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Patient Outreach: UNC Research Finds Gap in Sickle Cell Education

A blood smear of sickle cells that block the body's absorption of oxygen in the bloodstream. (VivCaruna/Flickr)
A blood smear of sickle cells that block the body's absorption of oxygen in the bloodstream. (VivCaruna/Flickr)
May 17, 2016

CHAPEL HILL, N.C. - At least 5,000 people in North Carolina live with sickle cell disease, according to the Centers for Disease Control and Prevention (CDC).

But new research from the University of North Carolina-Chapel Hill indicates not all those patients have access to educational materials that can help them truly understand their condition.

Researcher Elizabeth McClure, doctoral student in Department of Epidemiology, explains why the disconnect is so important to recognize.

"If somebody is not able to read education materials and understand what to do, they may not know what their risk of passing down the disease to their kids might be," she says. "They might not know when they should see a doctor and all the things that might effect day-to-day life, living with sickle cell disease."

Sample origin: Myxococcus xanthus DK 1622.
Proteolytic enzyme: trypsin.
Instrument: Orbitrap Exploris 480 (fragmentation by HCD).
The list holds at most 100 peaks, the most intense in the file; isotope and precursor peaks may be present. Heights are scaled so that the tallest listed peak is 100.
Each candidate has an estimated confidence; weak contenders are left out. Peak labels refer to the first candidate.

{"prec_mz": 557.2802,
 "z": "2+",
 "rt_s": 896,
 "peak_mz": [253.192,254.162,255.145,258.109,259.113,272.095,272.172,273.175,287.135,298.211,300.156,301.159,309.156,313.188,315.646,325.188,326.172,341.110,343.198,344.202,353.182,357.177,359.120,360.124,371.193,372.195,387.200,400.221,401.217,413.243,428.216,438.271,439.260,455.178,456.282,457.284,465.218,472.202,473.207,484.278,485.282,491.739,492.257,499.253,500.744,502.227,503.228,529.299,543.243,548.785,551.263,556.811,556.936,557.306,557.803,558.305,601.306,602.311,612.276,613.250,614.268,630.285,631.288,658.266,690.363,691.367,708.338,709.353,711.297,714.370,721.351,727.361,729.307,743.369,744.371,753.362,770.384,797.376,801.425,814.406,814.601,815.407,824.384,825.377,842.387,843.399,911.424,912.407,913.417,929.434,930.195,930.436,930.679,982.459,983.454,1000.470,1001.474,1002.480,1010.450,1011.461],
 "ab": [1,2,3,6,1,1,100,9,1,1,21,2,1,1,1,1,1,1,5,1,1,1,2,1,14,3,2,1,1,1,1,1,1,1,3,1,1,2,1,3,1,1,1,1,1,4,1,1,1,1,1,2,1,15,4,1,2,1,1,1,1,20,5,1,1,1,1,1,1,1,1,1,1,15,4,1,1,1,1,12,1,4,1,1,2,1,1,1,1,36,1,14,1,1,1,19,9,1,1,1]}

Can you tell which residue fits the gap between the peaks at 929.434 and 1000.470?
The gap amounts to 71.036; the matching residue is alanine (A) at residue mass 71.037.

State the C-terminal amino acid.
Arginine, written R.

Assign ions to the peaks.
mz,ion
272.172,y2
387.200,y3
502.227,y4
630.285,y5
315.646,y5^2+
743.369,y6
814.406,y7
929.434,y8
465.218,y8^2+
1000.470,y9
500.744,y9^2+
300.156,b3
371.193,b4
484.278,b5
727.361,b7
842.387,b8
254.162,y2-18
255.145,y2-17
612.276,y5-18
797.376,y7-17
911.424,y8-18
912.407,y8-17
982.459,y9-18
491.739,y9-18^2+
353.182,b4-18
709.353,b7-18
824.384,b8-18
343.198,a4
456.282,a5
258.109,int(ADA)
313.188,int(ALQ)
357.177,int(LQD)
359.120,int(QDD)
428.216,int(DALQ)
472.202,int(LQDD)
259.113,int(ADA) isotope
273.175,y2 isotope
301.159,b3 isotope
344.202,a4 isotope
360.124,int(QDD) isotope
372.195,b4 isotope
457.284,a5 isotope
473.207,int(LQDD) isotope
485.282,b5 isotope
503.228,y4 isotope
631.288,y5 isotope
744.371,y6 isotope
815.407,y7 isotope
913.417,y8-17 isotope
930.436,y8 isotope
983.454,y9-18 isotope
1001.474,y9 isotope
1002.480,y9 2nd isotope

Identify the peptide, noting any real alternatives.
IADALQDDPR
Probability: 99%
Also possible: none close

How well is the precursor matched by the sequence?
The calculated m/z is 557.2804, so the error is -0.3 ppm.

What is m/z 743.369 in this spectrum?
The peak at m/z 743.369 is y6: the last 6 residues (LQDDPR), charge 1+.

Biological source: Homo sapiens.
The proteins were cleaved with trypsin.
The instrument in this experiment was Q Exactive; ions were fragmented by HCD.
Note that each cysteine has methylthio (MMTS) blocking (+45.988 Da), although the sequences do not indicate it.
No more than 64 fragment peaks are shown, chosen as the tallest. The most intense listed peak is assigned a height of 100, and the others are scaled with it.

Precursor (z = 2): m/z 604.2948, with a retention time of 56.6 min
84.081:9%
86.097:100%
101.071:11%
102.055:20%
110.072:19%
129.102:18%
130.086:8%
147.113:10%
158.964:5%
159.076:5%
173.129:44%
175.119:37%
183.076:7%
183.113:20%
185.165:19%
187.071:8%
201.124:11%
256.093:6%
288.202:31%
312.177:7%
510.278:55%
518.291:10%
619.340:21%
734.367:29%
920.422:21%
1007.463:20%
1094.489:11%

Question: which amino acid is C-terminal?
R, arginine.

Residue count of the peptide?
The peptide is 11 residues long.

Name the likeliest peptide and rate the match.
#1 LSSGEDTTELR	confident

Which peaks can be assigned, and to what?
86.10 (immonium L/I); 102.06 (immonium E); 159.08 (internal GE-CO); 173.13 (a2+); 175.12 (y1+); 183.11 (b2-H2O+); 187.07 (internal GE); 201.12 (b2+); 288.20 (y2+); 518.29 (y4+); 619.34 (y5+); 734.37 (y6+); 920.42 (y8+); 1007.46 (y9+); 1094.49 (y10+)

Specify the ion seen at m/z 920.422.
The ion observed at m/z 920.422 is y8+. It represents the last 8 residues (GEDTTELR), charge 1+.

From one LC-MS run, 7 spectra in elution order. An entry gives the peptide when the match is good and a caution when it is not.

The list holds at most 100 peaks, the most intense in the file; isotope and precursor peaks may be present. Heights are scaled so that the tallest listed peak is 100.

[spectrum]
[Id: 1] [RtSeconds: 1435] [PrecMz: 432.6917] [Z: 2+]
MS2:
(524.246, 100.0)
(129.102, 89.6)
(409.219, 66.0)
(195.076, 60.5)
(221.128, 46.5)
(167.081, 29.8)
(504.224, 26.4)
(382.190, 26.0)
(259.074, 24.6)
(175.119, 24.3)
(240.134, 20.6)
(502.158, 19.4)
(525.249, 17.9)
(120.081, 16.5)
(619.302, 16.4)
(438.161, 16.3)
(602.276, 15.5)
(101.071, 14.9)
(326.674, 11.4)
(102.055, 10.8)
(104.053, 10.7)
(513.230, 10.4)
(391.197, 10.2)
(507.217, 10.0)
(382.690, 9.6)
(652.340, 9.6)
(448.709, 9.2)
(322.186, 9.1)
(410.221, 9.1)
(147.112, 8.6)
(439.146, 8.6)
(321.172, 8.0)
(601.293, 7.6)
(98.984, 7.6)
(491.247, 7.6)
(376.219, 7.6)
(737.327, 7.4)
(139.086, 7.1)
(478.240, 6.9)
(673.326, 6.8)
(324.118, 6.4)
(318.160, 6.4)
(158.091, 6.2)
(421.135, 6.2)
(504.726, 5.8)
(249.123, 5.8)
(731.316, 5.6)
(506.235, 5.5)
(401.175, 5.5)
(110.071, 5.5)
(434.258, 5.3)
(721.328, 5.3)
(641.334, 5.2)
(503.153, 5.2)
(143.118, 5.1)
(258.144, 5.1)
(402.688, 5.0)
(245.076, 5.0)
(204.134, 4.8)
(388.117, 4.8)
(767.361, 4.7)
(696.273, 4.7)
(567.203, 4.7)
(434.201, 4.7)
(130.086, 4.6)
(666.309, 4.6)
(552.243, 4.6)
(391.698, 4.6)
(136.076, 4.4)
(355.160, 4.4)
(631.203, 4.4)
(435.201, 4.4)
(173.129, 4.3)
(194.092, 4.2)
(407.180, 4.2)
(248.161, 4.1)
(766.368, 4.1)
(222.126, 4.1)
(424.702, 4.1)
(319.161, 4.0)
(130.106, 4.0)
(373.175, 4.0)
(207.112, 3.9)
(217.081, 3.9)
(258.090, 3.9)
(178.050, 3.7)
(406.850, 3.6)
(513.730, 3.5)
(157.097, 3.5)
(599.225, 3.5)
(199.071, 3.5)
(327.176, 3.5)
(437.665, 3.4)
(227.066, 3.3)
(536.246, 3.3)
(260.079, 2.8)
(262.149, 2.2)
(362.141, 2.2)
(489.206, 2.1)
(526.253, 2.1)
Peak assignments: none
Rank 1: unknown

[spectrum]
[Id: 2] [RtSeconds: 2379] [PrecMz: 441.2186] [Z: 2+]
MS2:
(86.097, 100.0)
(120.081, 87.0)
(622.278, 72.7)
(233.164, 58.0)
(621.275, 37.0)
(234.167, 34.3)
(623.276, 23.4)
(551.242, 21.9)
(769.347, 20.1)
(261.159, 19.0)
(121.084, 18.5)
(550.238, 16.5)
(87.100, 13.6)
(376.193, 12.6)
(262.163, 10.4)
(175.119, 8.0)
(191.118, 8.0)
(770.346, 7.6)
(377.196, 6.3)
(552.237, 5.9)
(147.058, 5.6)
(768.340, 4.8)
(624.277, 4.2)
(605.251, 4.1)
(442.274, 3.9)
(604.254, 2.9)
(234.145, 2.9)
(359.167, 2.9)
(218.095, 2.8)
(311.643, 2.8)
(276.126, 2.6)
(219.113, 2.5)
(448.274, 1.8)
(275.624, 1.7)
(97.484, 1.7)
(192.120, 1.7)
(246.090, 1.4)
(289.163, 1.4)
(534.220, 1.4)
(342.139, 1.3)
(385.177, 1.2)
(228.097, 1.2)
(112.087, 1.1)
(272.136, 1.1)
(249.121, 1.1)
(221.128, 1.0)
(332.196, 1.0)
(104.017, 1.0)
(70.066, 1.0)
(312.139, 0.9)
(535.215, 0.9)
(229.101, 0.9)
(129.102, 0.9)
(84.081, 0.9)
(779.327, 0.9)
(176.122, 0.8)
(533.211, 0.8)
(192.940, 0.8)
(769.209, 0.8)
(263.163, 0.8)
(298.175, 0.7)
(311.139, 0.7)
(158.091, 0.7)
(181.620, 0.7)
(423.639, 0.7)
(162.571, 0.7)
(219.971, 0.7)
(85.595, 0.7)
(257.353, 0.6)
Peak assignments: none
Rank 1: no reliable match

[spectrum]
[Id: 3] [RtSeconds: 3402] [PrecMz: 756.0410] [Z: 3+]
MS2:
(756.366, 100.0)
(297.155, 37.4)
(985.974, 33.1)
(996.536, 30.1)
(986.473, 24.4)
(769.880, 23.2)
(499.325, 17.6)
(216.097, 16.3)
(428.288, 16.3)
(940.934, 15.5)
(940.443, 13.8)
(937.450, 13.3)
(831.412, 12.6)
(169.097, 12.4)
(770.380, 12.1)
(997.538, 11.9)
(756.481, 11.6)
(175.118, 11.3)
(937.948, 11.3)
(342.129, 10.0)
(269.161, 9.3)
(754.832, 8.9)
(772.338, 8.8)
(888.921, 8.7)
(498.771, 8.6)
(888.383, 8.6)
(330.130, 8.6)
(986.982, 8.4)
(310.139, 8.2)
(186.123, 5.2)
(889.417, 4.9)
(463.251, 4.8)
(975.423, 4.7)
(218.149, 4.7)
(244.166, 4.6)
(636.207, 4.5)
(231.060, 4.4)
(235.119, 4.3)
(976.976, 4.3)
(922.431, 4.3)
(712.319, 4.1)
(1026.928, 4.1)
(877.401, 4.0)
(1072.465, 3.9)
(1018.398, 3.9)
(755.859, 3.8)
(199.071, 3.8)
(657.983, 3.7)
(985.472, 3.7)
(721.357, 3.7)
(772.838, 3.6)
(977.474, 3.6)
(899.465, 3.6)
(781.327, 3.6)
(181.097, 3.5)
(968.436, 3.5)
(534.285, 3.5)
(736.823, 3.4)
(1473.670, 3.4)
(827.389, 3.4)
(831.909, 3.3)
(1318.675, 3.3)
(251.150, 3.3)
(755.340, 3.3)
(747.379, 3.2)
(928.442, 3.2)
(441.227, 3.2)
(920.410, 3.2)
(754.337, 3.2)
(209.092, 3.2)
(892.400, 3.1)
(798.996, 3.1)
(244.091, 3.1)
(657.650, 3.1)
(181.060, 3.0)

Sickle cell disease is a group of inherited conditions that affects hemoglobin, the protein that allows red blood cells to carry oxygen to all parts of the body.

McClure found when she and fellow researchers reviewed free patient-education materials, many of the documents required levels of reading and math skills just too high to be helpful to most Americans.

The CDC suggests patient-education materials should be understandable to at least 90 percent of people who read them, but the researchers scored the sickle cell information at a literacy index of between 44 and 76 percent.

McClure says she's seen oral health and sleep-care materials with the same pitfalls.

"There just should be more information available," she says. "And when we do develop more information, we need to be making sure that it's both culturally appropriate and at an appropriate reading level."

Nationwide, sickle cell disease impacts about 100,000 Americans and occurs among one in every 365 African American or black births.

In North Carolina, Mecklenburg, Guilford, Durham, Wake and Cumberland counties have the largest concentrations of newborns with the disease.

Stephanie Carson, Public News Service - NC